What's the SD on the Fatima "Miracle"?

This thread: http://boards.straightdope.com/sdmb/showthread.php?t=326002 reminded me of a question that I’ve been long meaning to ask. I remember hearing about the Fatima miracle as a young teen. The people who were talking about it described the events as fact (surprise, surprise). Even back then, I found the whole story to be baloney. However, there are certain parts of the story that I find intriguing. One is the part about how “everyone” witnessed the sun dancing around the sky, and how there are thousands of people who would corroborate this. What’s the straight dope on this miracle?

I know Cecil addressed this matter in one of his columns:

The article is mostly about the 3 messages but it does have some background on the event itself and the “dance of the Sun”. Well, it’s a starting point.

As regards the ‘solar’ aspect of the myth, there are quite a few good critical thinking points to bear in mind.

First of all, there’s a major difference between thousands of people witnessing an event and one or two reports saying that thousands of people witnessed an event. The former might be hard to account for (but see below). The latter is more easily dealt with. Suppose one journalist prints the story that the sun did something weird and thousands saw it (because he was credulous; because some un-corroborated source told him; because he’s symathetic to Marian visions… for whatever reason). This account gets passed around, it gets copied into other reports and accounts. No-one ever offers any supporting evidence or corroboration. It’s just something printed in a paper. You know, like all those reports that Paul McCartney died in the 60s or 70s.

Second of all, the story kind of undoes itself. If the sun did a happy dance or something else weird, the astounding thing is not that some thousands of people saw it, but that millions of other people didn’t. The ‘sun’ referred to in the Fatima myth isn’t some sort of special, unique sun that only shines down on Fatima. It’s supposed to be the regular, normal sun that we see every day. Well, at any given time, about 1/2 of the entire world’s population are seeing that sun in the sky somewhere. So whenever the sun referred to in the Fatima myth was supposed to be going jive crazy, it would be seen and noticed not just by the people near Fatima but by roughly 1/2 of all the people in the world. Or, at any rate and by any calculation, by several million people, not just the Fatima faithful.

The only way out of this is to say that what the good, pious faithful people saw wasn’t an actual celestial event, as such, and not something that could be independently witnessed and corroborated, but a sort of collective vision or hallucination that was miraculous in nature. Well, that’s fine if you like to think along those lines, but most of us have a name for when some folks have a story that something happened and there’s nothing to support or corroborate it. We call it ‘making stuff up’. And it’s not as if the religiously-inclined are at all averse to ‘making stuff up’ (as Galileo found out).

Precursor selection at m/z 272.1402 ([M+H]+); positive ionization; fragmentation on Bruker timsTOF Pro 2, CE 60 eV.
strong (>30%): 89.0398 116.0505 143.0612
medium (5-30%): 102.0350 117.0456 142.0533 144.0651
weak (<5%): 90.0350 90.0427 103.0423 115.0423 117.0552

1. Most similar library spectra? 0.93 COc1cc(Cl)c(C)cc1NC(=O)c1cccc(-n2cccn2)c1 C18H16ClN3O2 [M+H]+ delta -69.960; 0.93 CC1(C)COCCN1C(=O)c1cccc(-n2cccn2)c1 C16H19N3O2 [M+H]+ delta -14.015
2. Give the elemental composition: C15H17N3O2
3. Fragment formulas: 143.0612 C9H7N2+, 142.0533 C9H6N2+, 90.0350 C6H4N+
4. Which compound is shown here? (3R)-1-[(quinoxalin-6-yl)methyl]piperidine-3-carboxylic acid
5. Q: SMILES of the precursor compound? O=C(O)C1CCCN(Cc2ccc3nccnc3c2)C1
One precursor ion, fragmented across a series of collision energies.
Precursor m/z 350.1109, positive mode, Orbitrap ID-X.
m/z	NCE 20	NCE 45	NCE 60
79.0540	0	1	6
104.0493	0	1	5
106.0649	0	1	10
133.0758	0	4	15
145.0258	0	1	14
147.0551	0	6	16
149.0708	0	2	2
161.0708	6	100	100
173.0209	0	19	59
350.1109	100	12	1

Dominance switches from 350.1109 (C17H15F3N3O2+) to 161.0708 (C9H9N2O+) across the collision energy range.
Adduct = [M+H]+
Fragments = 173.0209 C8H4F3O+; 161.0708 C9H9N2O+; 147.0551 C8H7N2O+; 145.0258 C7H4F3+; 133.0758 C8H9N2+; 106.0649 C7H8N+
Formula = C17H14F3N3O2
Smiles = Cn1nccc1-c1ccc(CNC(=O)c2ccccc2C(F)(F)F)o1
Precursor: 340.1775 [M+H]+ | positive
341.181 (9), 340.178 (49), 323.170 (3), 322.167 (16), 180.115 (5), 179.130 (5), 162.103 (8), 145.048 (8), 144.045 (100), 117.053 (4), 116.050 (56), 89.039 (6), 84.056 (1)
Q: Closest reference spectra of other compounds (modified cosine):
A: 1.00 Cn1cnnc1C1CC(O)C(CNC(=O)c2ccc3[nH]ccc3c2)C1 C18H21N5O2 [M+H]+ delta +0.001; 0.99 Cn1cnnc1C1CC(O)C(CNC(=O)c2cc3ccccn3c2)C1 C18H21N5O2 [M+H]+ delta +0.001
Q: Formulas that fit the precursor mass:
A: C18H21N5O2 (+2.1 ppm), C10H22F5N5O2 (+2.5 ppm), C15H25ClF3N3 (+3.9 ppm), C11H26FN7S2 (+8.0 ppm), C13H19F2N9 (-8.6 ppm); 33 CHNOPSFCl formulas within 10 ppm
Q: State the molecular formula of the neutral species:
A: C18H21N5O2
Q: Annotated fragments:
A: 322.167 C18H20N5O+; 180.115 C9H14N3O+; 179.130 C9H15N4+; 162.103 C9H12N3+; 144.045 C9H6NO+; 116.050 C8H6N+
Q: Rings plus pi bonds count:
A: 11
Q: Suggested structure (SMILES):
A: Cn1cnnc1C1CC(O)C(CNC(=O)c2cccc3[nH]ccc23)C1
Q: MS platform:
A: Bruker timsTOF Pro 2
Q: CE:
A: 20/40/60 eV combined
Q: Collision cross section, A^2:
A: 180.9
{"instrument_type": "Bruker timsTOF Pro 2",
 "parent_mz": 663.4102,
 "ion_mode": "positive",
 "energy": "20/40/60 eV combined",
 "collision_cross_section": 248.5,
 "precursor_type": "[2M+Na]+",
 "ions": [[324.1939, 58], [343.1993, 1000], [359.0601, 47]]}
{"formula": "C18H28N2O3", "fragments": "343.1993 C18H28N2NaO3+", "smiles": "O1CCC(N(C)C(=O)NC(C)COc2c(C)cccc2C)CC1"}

As always, it’s a good idea to go where the evidence leads you. If some people would like you to attach any credence to the Fatima story, ask them to produce their corroborating evidence (that’s the stuff that helps sort out fact from, say, Grimm’s Fairy Tales or ‘Jurassic Park’… you know… stuff that’s made up). If they say, ‘Thousands of people saw it…’ ask them how they know this. Then ask them why millions of others didn’t.

Evidence and reasoning aren’t perfect, and they can’t get at all truth. But they work pretty well most of the time.

I take it that you would also cast a skeptical eye toward Jesus Christ appearing on a rusting oil tank in New Jersey or the apparition of the Virgin Mary in the Chicago underpass? Yeah - me too !!! :smiley:

As the girls involved in the Fatima miracle stated at the time, the miracle would be visible in Fatima only.

Thousands of people turned up to Fatima and witnessed an amazing celestial event. Could you provide me with just one source, ianzin, of someone who was standing in that crowd that claims they saw nothing?

Your claims make about as much sense as me claiming that the thousands of people who witnessed the event must all have been making it up :dubious:

Do you have the individual testimony by name of thousands of people, each of whom independently says they saw the event? If you don’t, then you have absolutely no evidence that thousands of people saw the event - only that some people said that thousands of people saw the event.

It took me three seconds to find these ten individual testimonies:


How many are you after?

What immediately comes to my mind is why it seems all these accounts of an unexplainable occurance immediately jump to the conclusion “it’s a miracle, a miracle from god!”